Fear drives eager United boss Moyes
David Moyes has admitted there is a fear factor that comes from being asked to replace the most successful football manager in British history.
That Moyes was handpicked to take over at Manchester United by Sir Alex Ferguson does not reduce the enormity of the task.
And, speaking to newspapers on the club's five-match pre-season tour, Moyes, while expressing excitement at what lies ahead, also accepts the reality.
"There has to be an element of fear that comes with managing a club like Manchester United," he said.
"It keeps you working, it keeps you focused and helps you try not to take your eye off the ball.
"Someone said, 'You'll do it easy'. I'm not saying who it was but I don't take that as a given, because I know it's going to be really hard at Manchester United.
"But in the same breath it is a great one (job) because of what I have available and what Sir Alex has left."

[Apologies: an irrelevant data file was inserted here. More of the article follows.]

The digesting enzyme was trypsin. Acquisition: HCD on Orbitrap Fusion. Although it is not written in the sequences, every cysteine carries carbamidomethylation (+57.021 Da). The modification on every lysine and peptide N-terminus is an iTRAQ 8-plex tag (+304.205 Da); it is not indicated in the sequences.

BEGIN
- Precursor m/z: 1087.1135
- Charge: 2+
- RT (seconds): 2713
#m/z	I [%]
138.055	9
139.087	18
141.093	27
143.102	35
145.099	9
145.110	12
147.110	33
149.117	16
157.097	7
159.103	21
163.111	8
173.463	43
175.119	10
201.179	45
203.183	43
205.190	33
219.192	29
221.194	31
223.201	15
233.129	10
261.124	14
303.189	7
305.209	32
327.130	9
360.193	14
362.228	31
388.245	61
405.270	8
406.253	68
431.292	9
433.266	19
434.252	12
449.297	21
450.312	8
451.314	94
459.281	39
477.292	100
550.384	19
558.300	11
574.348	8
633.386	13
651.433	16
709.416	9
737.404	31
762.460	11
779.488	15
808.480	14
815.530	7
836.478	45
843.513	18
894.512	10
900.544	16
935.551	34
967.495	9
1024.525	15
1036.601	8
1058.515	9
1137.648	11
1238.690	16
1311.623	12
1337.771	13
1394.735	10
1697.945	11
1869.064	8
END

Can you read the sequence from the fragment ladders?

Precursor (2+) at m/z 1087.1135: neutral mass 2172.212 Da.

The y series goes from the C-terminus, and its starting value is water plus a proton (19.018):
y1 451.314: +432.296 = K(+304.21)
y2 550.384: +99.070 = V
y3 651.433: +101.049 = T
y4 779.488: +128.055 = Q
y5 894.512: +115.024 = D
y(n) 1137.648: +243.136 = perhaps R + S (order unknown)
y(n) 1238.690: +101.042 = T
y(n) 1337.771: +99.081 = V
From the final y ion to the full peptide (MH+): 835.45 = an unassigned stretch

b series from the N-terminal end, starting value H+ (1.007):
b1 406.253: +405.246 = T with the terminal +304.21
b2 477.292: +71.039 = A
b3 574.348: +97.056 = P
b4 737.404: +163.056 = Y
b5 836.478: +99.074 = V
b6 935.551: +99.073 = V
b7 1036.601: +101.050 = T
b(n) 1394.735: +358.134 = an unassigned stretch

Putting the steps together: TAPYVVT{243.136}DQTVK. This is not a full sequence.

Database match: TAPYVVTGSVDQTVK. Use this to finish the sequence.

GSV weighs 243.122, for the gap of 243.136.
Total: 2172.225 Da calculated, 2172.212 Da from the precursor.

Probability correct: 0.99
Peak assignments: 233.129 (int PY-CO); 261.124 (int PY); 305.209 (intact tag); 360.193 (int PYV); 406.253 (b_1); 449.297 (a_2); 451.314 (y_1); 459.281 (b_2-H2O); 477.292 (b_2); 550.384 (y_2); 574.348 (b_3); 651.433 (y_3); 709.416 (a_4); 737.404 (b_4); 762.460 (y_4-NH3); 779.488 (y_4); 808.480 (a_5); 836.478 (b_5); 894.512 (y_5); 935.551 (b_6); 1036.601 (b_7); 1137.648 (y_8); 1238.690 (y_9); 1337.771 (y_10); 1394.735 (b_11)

Moyes has repeatedly underlined his intention to ask Ferguson for advice. But he is also acutely aware he must step out of that vast shadow and stamp his own imprint on United if he is to make a success of the job.
"It has to be a new era," he said. "My job now is to make my history.
"I'm going to follow someone who has made incredible history. I think about Matt Busby's history and then Alex Ferguson's history - they could do a film about it.
"I have to make sure now that my history and my time is something which the fans and people in the future talk about."
The major positive for Moyes is that the players now under his charge have been responsive to the way he has gone about his work.
"Sometimes when there is a change - and I heard some of the players saying it - you have to impress the new manager," he said.
"I have got to say I have been incredibly impressed about how the players have gone about their work.
"There's not been a day when I've had people 'throwing out' [slacking off]. If anything, they're enjoying it and they're asking for more."
Already though, Moyes has shown a willingness to let his squad know if he feels more is required.
An intense person by nature, the Scot insists he is not quite as bad as he once was.
But a forthright lecture in Bangkok was a sign of his own standards.
"I'm going to drive," he said. "And I'm going to demand the best out of players. I'm going to demand that they give me more, or as much as I can get from them."